Day 19: Nara

Sorry I'm kind of late posting this time.  This post covers our trip to Nara.  Our first stop was Houryuuji, another famous temple.

We were one of the first groups to arrive, so we managed to get a few pictures before the crowds hit.  This is just the main entrance street.

Many of my classmates decided to wash their hands in the temple's water this time.

This is the outside of the Golden Hall.  Pictures inside were not allowed.  Inside were a few Buddhist statues of fairly impressive scale, but not much else.
A view from the steps of the Golden Hall looking out into the courtyard.  The pagoda on the right is the oldest wooden structure in the world that is still standing, believed to have been built in 594 AD.  It also enshrines a fragment of what is believed to be one of Buddha's bones (source: Wikipedia).
My friend decided to go ahead and do the whole donation, gong ringing, and prayer thing.  This was at another small temple away from the main one, but in the same facility.
We couldn't spend too long there, but we saw the important stuff.  There was also a museum nearby, but again no pictures allowed.  It had a lot of old statues, scrolls, and carvings in it, some dating back to the 8th or 9th centuries.

Then we moved on to Toudaiji.  We had a very long walk on the way there, during which we saw a lot of the famous and not-so-famous wildlife.  I took too many pictures, so I'll just post the most interesting ones.

Pigeons, resting on turtles, resting on logs, in the middle of a large pond.  That's a lot of turtles, but there were a lot more in the water.

Turtles come in many shapes and sizes.

Fish only come in large.  But there are white and yellow.  This fish is going after a bit of bread someone threw in, and it ate it a split second later.  I was trying to catch it in the act, but got right before and right after instead.

A swarm of turtles and fish, devouring the bread people were throwing in.

The first deer we spotted.  The area is famous for its deer, which were all very friendly and accustomed to people.  They were also all over the place.  This particular one ate some bread that someone fed it, then grabbed the map out of someone's hands and ate that too as it ran away.

It's like a list of Pokemon moves.  And why are the example characters an old woman and a little girl?  That's just mean.
One of the smaller shrines leading up to the big temple.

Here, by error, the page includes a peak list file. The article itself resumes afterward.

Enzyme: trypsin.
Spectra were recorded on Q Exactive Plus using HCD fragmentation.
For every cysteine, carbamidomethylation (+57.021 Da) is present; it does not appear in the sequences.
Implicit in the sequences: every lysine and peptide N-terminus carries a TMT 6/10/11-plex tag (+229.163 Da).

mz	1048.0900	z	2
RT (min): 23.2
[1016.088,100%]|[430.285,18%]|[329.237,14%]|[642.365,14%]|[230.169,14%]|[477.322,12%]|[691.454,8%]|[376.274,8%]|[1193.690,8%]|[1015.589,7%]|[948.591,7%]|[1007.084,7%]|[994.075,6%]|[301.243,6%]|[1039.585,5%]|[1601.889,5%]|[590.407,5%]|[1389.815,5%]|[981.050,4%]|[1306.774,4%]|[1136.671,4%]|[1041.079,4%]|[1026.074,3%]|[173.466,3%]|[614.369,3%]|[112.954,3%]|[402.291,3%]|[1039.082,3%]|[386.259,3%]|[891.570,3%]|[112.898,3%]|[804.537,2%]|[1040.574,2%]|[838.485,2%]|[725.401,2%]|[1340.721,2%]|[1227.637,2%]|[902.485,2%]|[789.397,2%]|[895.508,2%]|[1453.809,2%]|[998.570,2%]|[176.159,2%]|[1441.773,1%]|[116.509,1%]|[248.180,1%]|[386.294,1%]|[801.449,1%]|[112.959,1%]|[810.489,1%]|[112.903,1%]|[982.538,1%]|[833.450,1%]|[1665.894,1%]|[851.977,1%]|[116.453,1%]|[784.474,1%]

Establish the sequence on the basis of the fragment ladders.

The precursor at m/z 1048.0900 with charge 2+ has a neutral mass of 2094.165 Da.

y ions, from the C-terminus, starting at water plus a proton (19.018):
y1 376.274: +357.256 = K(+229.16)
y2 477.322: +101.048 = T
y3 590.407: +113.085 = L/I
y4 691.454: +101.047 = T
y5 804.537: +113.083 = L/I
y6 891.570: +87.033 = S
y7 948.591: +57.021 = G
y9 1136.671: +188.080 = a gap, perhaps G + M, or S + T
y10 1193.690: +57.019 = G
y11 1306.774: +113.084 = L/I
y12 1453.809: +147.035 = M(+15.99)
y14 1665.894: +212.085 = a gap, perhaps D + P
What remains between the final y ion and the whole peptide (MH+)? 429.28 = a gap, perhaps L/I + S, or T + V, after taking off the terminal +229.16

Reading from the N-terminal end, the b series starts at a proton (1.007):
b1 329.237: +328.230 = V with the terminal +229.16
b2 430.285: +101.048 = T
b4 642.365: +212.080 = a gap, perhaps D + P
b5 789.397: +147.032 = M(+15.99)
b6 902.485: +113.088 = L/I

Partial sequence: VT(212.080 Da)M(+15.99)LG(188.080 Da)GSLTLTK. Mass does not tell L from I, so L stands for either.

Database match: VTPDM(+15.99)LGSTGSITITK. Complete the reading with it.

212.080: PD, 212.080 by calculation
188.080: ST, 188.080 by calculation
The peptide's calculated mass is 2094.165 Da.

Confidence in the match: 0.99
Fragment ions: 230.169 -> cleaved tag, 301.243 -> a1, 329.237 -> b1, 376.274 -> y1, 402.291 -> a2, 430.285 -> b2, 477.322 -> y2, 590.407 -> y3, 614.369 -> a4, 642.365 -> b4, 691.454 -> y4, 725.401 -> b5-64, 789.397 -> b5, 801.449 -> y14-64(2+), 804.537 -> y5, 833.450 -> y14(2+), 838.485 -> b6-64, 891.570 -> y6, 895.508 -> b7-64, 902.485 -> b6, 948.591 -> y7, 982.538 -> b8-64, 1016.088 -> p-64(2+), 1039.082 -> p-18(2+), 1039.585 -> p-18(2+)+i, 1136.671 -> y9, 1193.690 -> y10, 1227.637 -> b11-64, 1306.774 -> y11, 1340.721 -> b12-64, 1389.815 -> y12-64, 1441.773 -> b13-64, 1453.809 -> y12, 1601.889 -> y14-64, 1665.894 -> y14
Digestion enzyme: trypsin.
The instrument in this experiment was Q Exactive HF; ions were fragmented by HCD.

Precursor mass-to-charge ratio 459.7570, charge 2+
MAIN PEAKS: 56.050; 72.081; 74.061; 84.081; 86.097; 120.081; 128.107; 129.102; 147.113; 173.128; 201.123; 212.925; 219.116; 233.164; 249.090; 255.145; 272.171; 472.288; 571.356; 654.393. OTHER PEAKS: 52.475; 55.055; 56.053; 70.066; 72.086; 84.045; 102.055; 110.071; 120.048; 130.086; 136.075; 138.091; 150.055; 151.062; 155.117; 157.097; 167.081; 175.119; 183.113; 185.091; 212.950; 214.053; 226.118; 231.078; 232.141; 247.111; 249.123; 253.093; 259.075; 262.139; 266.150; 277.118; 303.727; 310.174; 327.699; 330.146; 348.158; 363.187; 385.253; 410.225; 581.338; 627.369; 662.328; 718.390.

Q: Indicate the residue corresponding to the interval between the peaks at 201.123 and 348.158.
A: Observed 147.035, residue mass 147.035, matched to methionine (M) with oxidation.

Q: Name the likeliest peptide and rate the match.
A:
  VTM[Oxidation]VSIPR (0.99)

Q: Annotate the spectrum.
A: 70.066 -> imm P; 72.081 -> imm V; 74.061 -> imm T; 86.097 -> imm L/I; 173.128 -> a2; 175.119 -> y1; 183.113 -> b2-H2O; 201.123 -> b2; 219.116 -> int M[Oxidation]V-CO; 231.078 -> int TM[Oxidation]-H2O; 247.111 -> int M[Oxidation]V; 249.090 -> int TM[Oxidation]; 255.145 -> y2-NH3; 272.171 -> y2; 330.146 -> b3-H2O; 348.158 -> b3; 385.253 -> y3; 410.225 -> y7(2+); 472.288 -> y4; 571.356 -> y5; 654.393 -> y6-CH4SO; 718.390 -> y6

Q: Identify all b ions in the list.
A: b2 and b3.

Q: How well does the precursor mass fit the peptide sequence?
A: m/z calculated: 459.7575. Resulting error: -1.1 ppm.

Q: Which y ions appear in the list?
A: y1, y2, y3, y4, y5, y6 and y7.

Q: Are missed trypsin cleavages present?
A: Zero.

A wide shot to show the roof.

Another pagoda off in the distance.  We got a lot closer to it, but I liked this picture better than the closeups.
My arm petting a deer.  I took the picture myself, in case you couldn't tell already from the camera angle.

Feeding the deer is a dangerous proposition.  She bought deer cookies, and was soon swarmed.  One of them also ate part of her paper bag there, but fortunately she kept the contents.

Very friendly.
This is the Toudaiji, the largest (non-modern) wooden structure in the world, with construction started in 828.

More funny Engrish signs.

Crowds of (mostly) middle schoolers advance towards the temple.

The largest bronze cast Buddha statue in the world, almost 50 feet tall.  This picture doesn't really give a sense of the scale at all.  It was really dark inside, though, and hard to get any good pictures.
The main statue and another secondary one next to and behind it.  Also impressively large.

Another huge statue.  There were two essentially like this, set by the walls of the temple.

A bunch of old artifacts, but I don't really know what they are.  I can't read the information.

The giant statue on the other side of the main one.
There was a big line of students all waiting for their turn to slide through a hole in a column and get their picture taken sticking partway out.  The hole was just above ground level, roughly a foot in diameter, and three feet or so long.  It's supposed to be the same size as one of the Buddha's nostrils.  It looks like I didn't actually get any pictures of it, though.  Mostly because there was such a huge crowd, and I didn't want to look like I was taking pictures of a specific person as they came out.

And thus ends the trip to Nara.  It was pretty interesting, and the animals were fun, but we did so much walking.  It was really exhausting.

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